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The Surprising Collapse of Marijuana Prohibition, What Now?

University of Virginia. School of Medicine
Online; Online Video; Video
Filmed Lectures
Marijuana has had a rocky and peculiar history in the United States. The early history of marijuana prohibition is fairly well known, thanks in part to a classic work on the subject, The Marijuana Conviction, co-authored by Richard J. Bonnie while he was associate director of a commission apppointed by Richard Nixon. In 1972, to the surprise of many, the commission recommended decriminalizing marijuana use, but it also rejected the idea of legalization, expressing major concerns about the public health consequences of doing so. While loosening marijuana laws became a mainstream policy idea through the Ford and Carter admisistrations, in the Reagan White House, a policy of "zero tolerance" took hold and evolved into a new and costly war on all illegal drugs. Millions of marijuana arrests ensued. As the drug war's costs accumulated in the early 21st century, support for decriminalizing marijuana returned. Some states defied the federal government by legalizing medical use. Then, suddenly, in 2012, voter initiatives in Colorado and Washington legalized marijuana for recreational use and, in 2014, voters in Washington DC did the same, with legalization in the District due to take effect 26 February 2015. The worries raised by the commission in 1972 are back, complicated by the challenges of implementing the law. This Medical center hour's principal speaker, who has both chronicled this story and been a player in it for more than four decades, will reflect on why marijuana prohibition suddenly collapsed and on what should happen next. Co-presented with the History of the Health Sciences Lecture Series, Historical Collections, Claude Moore Health Sciences Library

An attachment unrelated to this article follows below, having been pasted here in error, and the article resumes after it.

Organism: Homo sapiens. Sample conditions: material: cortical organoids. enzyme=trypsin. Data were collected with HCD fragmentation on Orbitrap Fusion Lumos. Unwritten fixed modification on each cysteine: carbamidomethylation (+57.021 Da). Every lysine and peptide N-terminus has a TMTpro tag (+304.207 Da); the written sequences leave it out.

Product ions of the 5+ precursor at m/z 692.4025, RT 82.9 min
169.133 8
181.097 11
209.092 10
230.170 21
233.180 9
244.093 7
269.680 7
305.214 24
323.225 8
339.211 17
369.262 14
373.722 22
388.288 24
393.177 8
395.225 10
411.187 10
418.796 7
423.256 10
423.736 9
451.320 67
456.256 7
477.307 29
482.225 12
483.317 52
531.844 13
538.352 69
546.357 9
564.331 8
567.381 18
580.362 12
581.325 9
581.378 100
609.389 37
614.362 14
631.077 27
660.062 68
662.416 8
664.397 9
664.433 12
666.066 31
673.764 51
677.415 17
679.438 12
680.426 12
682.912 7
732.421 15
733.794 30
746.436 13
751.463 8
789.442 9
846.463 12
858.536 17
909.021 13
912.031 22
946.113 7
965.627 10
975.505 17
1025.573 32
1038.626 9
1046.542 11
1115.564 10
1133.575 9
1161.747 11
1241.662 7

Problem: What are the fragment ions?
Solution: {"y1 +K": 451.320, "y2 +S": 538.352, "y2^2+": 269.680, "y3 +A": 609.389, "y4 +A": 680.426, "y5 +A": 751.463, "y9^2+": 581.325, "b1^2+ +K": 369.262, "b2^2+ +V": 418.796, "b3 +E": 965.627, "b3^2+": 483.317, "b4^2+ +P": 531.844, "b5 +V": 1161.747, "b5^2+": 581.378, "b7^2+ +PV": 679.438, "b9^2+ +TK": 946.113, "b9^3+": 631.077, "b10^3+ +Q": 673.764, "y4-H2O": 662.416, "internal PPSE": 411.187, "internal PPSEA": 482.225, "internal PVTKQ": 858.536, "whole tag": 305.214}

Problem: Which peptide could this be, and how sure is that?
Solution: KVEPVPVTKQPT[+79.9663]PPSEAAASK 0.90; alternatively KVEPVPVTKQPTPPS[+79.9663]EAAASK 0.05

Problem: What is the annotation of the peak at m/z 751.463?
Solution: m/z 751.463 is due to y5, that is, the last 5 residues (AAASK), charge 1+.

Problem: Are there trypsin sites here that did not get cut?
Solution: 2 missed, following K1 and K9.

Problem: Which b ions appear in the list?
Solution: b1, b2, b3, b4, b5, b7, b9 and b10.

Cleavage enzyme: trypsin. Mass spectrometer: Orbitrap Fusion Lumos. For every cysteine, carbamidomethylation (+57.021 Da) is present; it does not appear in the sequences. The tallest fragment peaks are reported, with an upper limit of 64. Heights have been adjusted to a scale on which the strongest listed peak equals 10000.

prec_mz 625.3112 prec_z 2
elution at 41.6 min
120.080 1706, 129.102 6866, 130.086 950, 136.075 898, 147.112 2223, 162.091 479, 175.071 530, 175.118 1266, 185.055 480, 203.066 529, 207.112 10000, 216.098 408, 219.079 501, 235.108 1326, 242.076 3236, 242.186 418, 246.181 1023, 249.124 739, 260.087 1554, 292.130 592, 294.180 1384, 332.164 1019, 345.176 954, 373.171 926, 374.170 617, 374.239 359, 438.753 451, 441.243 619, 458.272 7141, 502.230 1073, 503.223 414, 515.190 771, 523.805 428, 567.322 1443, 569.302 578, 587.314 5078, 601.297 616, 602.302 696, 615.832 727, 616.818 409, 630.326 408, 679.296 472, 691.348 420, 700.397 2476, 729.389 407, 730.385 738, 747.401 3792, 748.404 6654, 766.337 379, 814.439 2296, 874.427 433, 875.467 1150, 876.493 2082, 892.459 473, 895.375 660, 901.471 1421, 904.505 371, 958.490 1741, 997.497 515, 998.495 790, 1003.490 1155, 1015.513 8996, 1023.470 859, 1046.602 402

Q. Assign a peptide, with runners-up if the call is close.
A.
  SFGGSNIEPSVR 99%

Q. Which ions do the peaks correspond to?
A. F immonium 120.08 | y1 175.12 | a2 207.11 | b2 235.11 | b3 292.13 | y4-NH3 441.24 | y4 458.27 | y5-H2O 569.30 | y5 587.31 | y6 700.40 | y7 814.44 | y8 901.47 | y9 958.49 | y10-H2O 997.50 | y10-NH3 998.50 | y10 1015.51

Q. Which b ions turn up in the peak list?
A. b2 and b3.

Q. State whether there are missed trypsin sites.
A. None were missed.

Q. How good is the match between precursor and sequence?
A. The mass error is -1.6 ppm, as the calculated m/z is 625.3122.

University of Virginia. School of Medicine
Childress, Marcia Day
Bonnie, Richard J.
Tiouririne, Nassima Ait-Daou
Claude Moore Health Sciences Library
Medical Center Hour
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The speakers in this presentation have given the University of Virginia permission to make it freely accessible online for all audiences to view. To request permission to reproduce, republish, and/or repost this presentation please contact the Historical Collections and Services Department of the Claude Moore Health Sciences Library at the University of Virginia.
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